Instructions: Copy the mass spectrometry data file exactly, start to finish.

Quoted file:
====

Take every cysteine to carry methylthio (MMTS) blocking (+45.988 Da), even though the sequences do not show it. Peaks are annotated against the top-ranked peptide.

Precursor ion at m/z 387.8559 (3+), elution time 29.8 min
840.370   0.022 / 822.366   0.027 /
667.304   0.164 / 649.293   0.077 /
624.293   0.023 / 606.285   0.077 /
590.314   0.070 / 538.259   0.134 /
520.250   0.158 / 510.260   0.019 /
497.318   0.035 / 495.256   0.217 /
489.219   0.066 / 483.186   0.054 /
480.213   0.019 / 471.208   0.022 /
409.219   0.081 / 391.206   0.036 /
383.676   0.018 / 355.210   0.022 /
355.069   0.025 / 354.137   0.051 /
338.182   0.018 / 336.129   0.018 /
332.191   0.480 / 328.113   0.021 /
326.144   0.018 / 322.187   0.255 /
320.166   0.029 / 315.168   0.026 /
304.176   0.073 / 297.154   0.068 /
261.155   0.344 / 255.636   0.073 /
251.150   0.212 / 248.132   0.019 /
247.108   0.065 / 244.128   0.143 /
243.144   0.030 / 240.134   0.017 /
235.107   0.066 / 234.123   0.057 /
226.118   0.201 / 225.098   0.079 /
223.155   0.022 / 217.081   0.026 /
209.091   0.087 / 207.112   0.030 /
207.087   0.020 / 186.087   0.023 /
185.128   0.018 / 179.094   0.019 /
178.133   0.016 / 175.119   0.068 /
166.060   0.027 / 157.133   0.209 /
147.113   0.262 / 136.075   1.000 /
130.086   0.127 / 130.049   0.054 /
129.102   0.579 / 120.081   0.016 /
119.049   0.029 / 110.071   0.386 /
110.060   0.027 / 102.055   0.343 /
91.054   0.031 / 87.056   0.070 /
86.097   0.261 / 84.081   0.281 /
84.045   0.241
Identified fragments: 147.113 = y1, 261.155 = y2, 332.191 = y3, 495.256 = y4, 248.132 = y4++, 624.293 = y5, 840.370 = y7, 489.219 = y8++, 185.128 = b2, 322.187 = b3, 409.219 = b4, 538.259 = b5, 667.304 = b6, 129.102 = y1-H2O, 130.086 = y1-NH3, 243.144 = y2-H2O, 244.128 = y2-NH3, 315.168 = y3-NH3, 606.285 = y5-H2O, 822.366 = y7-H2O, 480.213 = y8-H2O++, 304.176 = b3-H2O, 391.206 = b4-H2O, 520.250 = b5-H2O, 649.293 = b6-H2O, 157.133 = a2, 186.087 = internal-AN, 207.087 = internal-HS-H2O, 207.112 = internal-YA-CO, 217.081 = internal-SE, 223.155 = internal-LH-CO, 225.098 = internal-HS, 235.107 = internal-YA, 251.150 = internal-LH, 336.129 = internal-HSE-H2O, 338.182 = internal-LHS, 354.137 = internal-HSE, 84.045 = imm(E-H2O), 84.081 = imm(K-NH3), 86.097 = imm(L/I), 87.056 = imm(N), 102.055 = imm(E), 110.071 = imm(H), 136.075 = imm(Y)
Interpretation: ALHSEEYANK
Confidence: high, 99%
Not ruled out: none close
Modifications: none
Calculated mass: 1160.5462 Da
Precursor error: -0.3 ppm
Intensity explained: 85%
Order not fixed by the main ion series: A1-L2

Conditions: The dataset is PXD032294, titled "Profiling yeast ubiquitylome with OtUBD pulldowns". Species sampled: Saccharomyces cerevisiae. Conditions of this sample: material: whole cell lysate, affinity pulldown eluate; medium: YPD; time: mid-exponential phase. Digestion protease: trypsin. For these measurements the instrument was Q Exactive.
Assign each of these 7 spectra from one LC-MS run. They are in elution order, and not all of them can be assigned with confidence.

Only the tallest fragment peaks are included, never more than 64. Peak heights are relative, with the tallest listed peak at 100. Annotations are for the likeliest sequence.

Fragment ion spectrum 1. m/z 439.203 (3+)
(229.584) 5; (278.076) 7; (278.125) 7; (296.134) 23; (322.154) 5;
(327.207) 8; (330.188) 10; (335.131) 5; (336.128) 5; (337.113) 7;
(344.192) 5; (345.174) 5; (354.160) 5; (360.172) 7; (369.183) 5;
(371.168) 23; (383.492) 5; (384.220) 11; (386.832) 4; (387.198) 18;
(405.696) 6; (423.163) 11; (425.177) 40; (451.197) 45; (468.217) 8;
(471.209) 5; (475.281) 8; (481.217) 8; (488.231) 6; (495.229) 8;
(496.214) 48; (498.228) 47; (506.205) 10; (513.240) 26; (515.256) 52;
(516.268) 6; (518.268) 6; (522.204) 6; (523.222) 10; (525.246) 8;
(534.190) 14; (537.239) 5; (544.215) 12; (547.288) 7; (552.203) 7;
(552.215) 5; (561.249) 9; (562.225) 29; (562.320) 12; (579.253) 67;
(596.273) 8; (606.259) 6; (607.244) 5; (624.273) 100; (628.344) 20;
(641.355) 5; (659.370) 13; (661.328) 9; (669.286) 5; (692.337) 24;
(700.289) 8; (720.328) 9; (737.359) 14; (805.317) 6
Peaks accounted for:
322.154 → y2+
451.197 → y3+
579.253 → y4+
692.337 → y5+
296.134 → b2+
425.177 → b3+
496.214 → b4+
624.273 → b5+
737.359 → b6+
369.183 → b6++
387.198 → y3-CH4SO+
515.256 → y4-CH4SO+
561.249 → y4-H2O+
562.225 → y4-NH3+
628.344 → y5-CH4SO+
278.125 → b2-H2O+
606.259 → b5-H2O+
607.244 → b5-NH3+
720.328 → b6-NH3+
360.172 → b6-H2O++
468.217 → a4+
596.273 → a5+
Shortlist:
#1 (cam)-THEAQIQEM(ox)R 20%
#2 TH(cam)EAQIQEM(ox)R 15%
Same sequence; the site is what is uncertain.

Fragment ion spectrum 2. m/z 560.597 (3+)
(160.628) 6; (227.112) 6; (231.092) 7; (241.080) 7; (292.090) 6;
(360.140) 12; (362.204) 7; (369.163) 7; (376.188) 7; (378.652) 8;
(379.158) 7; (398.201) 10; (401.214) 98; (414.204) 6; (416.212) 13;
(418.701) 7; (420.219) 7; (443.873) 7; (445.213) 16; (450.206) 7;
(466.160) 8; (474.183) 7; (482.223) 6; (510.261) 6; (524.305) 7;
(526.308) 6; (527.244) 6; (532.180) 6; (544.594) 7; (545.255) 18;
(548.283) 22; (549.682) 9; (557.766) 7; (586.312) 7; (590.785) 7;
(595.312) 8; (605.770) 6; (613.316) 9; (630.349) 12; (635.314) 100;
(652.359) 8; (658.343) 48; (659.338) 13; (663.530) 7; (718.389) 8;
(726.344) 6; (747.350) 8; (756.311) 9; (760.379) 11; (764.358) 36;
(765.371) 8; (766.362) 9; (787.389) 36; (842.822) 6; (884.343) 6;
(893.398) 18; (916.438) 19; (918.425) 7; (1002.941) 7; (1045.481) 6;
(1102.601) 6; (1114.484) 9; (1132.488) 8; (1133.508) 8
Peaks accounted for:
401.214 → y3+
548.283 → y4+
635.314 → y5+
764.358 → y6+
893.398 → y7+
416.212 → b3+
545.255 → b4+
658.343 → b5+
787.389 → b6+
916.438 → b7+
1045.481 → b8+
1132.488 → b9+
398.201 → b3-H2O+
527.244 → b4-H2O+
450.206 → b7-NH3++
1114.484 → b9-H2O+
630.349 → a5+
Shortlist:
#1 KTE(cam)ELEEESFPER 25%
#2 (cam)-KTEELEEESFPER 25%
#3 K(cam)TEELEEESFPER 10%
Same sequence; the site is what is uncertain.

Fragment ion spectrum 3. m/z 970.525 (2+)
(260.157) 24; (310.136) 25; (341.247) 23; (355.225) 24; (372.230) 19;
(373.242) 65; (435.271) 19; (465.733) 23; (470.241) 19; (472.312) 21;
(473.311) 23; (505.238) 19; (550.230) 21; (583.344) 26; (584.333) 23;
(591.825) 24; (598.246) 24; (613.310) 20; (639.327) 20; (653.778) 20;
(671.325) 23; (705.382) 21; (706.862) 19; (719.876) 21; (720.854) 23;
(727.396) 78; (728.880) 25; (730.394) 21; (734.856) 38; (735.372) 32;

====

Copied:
Take every cysteine to carry methylthio (MMTS) blocking (+45.988 Da), even though the sequences do not show it. Peaks are annotated against the top-ranked peptide.

Precursor ion at m/z 387.8559 (3+), elution time 29.8 min
840.370   0.022 / 822.366   0.027 /
667.304   0.164 / 649.293   0.077 /
624.293   0.023 / 606.285   0.077 /
590.314   0.070 / 538.259   0.134 /
520.250   0.158 / 510.260   0.019 /
497.318   0.035 / 495.256   0.217 /
489.219   0.066 / 483.186   0.054 /
480.213   0.019 / 471.208   0.022 /
409.219   0.081 / 391.206   0.036 /
383.676   0.018 / 355.210   0.022 /
355.069   0.025 / 354.137   0.051 /
338.182   0.018 / 336.129   0.018 /
332.191   0.480 / 328.113   0.021 /
326.144   0.018 / 322.187   0.255 /
320.166   0.029 / 315.168   0.026 /
304.176   0.073 / 297.154   0.068 /
261.155   0.344 / 255.636   0.073 /
251.150   0.212 / 248.132   0.019 /
247.108   0.065 / 244.128   0.143 /
243.144   0.030 / 240.134   0.017 /
235.107   0.066 / 234.123   0.057 /
226.118   0.201 / 225.098   0.079 /
223.155   0.022 / 217.081   0.026 /
209.091   0.087 / 207.112   0.030 /
207.087   0.020 / 186.087   0.023 /
185.128   0.018 / 179.094   0.019 /
178.133   0.016 / 175.119   0.068 /
166.060   0.027 / 157.133   0.209 /
147.113   0.262 / 136.075   1.000 /
130.086   0.127 / 130.049   0.054 /
129.102   0.579 / 120.081   0.016 /
119.049   0.029 / 110.071   0.386 /
110.060   0.027 / 102.055   0.343 /
91.054   0.031 / 87.056   0.070 /
86.097   0.261 / 84.081   0.281 /
84.045   0.241
Identified fragments: 147.113 = y1, 261.155 = y2, 332.191 = y3, 495.256 = y4, 248.132 = y4++, 624.293 = y5, 840.370 = y7, 489.219 = y8++, 185.128 = b2, 322.187 = b3, 409.219 = b4, 538.259 = b5, 667.304 = b6, 129.102 = y1-H2O, 130.086 = y1-NH3, 243.144 = y2-H2O, 244.128 = y2-NH3, 315.168 = y3-NH3, 606.285 = y5-H2O, 822.366 = y7-H2O, 480.213 = y8-H2O++, 304.176 = b3-H2O, 391.206 = b4-H2O, 520.250 = b5-H2O, 649.293 = b6-H2O, 157.133 = a2, 186.087 = internal-AN, 207.087 = internal-HS-H2O, 207.112 = internal-YA-CO, 217.081 = internal-SE, 223.155 = internal-LH-CO, 225.098 = internal-HS, 235.107 = internal-YA, 251.150 = internal-LH, 336.129 = internal-HSE-H2O, 338.182 = internal-LHS, 354.137 = internal-HSE, 84.045 = imm(E-H2O), 84.081 = imm(K-NH3), 86.097 = imm(L/I), 87.056 = imm(N), 102.055 = imm(E), 110.071 = imm(H), 136.075 = imm(Y)
Interpretation: ALHSEEYANK
Confidence: high, 99%
Not ruled out: none close
Modifications: none
Calculated mass: 1160.5462 Da
Precursor error: -0.3 ppm
Intensity explained: 85%
Order not fixed by the main ion series: A1-L2

Conditions: The dataset is PXD032294, titled "Profiling yeast ubiquitylome with OtUBD pulldowns". Species sampled: Saccharomyces cerevisiae. Conditions of this sample: material: whole cell lysate, affinity pulldown eluate; medium: YPD; time: mid-exponential phase. Digestion protease: trypsin. For these measurements the instrument was Q Exactive.
Assign each of these 7 spectra from one LC-MS run. They are in elution order, and not all of them can be assigned with confidence.

Only the tallest fragment peaks are included, never more than 64. Peak heights are relative, with the tallest listed peak at 100. Annotations are for the likeliest sequence.

Fragment ion spectrum 1. m/z 439.203 (3+)
(229.584) 5; (278.076) 7; (278.125) 7; (296.134) 23; (322.154) 5;
(327.207) 8; (330.188) 10; (335.131) 5; (336.128) 5; (337.113) 7;
(344.192) 5; (345.174) 5; (354.160) 5; (360.172) 7; (369.183) 5;
(371.168) 23; (383.492) 5; (384.220) 11; (386.832) 4; (387.198) 18;
(405.696) 6; (423.163) 11; (425.177) 40; (451.197) 45; (468.217) 8;
(471.209) 5; (475.281) 8; (481.217) 8; (488.231) 6; (495.229) 8;
(496.214) 48; (498.228) 47; (506.205) 10; (513.240) 26; (515.256) 52;
(516.268) 6; (518.268) 6; (522.204) 6; (523.222) 10; (525.246) 8;
(534.190) 14; (537.239) 5; (544.215) 12; (547.288) 7; (552.203) 7;
(552.215) 5; (561.249) 9; (562.225) 29; (562.320) 12; (579.253) 67;
(596.273) 8; (606.259) 6; (607.244) 5; (624.273) 100; (628.344) 20;
(641.355) 5; (659.370) 13; (661.328) 9; (669.286) 5; (692.337) 24;
(700.289) 8; (720.328) 9; (737.359) 14; (805.317) 6
Peaks accounted for:
322.154 → y2+
451.197 → y3+
579.253 → y4+
692.337 → y5+
296.134 → b2+
425.177 → b3+
496.214 → b4+
624.273 → b5+
737.359 → b6+
369.183 → b6++
387.198 → y3-CH4SO+
515.256 → y4-CH4SO+
561.249 → y4-H2O+
562.225 → y4-NH3+
628.344 → y5-CH4SO+
278.125 → b2-H2O+
606.259 → b5-H2O+
607.244 → b5-NH3+
720.328 → b6-NH3+
360.172 → b6-H2O++
468.217 → a4+
596.273 → a5+
Shortlist:
#1 (cam)-THEAQIQEM(ox)R 20%
#2 TH(cam)EAQIQEM(ox)R 15%
Same sequence; the site is what is uncertain.

Fragment ion spectrum 2. m/z 560.597 (3+)
(160.628) 6; (227.112) 6; (231.092) 7; (241.080) 7; (292.090) 6;
(360.140) 12; (362.204) 7; (369.163) 7; (376.188) 7; (378.652) 8;
(379.158) 7; (398.201) 10; (401.214) 98; (414.204) 6; (416.212) 13;
(418.701) 7; (420.219) 7; (443.873) 7; (445.213) 16; (450.206) 7;
(466.160) 8; (474.183) 7; (482.223) 6; (510.261) 6; (524.305) 7;
(526.308) 6; (527.244) 6; (532.180) 6; (544.594) 7; (545.255) 18;
(548.283) 22; (549.682) 9; (557.766) 7; (586.312) 7; (590.785) 7;
(595.312) 8; (605.770) 6; (613.316) 9; (630.349) 12; (635.314) 100;
(652.359) 8; (658.343) 48; (659.338) 13; (663.530) 7; (718.389) 8;
(726.344) 6; (747.350) 8; (756.311) 9; (760.379) 11; (764.358) 36;
(765.371) 8; (766.362) 9; (787.389) 36; (842.822) 6; (884.343) 6;
(893.398) 18; (916.438) 19; (918.425) 7; (1002.941) 7; (1045.481) 6;
(1102.601) 6; (1114.484) 9; (1132.488) 8; (1133.508) 8
Peaks accounted for:
401.214 → y3+
548.283 → y4+
635.314 → y5+
764.358 → y6+
893.398 → y7+
416.212 → b3+
545.255 → b4+
658.343 → b5+
787.389 → b6+
916.438 → b7+
1045.481 → b8+
1132.488 → b9+
398.201 → b3-H2O+
527.244 → b4-H2O+
450.206 → b7-NH3++
1114.484 → b9-H2O+
630.349 → a5+
Shortlist:
#1 KTE(cam)ELEEESFPER 25%
#2 (cam)-KTEELEEESFPER 25%
#3 K(cam)TEELEEESFPER 10%
Same sequence; the site is what is uncertain.

Fragment ion spectrum 3. m/z 970.525 (2+)
(260.157) 24; (310.136) 25; (341.247) 23; (355.225) 24; (372.230) 19;
(373.242) 65; (435.271) 19; (465.733) 23; (470.241) 19; (472.312) 21;
(473.311) 23; (505.238) 19; (550.230) 21; (583.344) 26; (584.333) 23;
(591.825) 24; (598.246) 24; (613.310) 20; (639.327) 20; (653.778) 20;
(671.325) 23; (705.382) 21; (706.862) 19; (719.876) 21; (720.854) 23;
(727.396) 78; (728.880) 25; (730.394) 21; (734.856) 38; (735.372) 32;